How are companies reacting?

It would be easy to assume that all businesses would be looking to put cost containment measures in place, to minimise premium increases. However, this has not proved consistent across our corporate clients so far.

Crucially, healthcare is not an isolated benefit: among other areas, it impacts on absence costs, recruitment, productivity, employee wellbeing and DE&I agendas. Companies recognise this wider value, and don’t want to risk escalating costs or negative outcomes in other areas in order to save on upfront healthcare premiums.

In fact, over the past 12 months we have noted a marked movement towards increasing outpatient benefit from an annual limit of £1,000 to £1,500, and a small increase in the number applying a full refund basis. This is likely a reaction to employees struggling to access NHS treatment, and also demonstrates recognition that £1,000 of out-patient benefit will buy significantly less treatment than it did even just two years ago.

A cost containment mechanism which has seen an increase in utilisation, however, is in excess application. This is a means of reducing initial premium costs while leaving core benefits intact, and will only impact members when they come to make a claim. Therefore it can assist in mitigating the P11d impact on the healthy scheme members who will hopefully never need to use the scheme. It is also a relatively simple (though not usually welcome) aspect to communicate, given that most people are familiar with the concept of applied excesses, such as to their home or car insurance.

We have seen the proportion of members covered on a nil excess basis shrink by some 9% over the last 12 months. In addition to the introduction of new excesses, we are also seeing a significant shift to higher levels. While £100 is still the most common level, the proportion of members who have excesses exceeding £100 applied to their cover has increased by 9% over the last year.

What to do when it comes to renewal?

We need to be realistic about the fact that this is a challenging time for healthcare and benefits; budgets will need to need to stretch somewhat if the objective is to preserve current benefit limits. Here are some actions that organisations can take to optimise their health benefits spend:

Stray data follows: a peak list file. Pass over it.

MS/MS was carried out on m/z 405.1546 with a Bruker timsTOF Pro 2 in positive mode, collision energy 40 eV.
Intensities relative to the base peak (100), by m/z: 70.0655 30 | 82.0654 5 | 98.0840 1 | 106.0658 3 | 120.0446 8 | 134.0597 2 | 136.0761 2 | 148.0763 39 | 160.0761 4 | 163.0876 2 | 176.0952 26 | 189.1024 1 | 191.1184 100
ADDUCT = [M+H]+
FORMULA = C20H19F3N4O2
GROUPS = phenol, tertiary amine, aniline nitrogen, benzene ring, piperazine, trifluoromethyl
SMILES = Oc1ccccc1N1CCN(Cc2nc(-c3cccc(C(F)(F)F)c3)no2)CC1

• We recommend that schemes be tested against the market regularly, in order to ensure that best possible rates are negotiated.That said, the market is currently not taking a significantly commercial view to pricing, due to the volatility of inflation, so there may be fewer competitive options on the table than you will have seen in prior years.
  • We would also suggest that now is a good time to step back and look at the benefits you offer, and asses whether any overlap could be removed to reduce costs.
  • Consider where marginal gains that could be made through more effective benefit design, which could contain spiralling costs without impacting core benefits too heavily. For example, assessing how easily members can access and utilise treatment, or perhaps mandating pathways.
  • As always, the best way to reduce claims costs is to have a population with healthy lifestyles, who hopefully won’t need to use the scheme. Therefore, a comprehensive, well communicated, and engaging wellbeing programme is a key long-term mitigating factor.

We all need to buckle up and expect a bumpy ride for a while to come. However, this is now all the more reason for organisations to implement the best practices which will stand them in good stead for the long term, with accessible, effective wellbeing and healthcare benefits in place.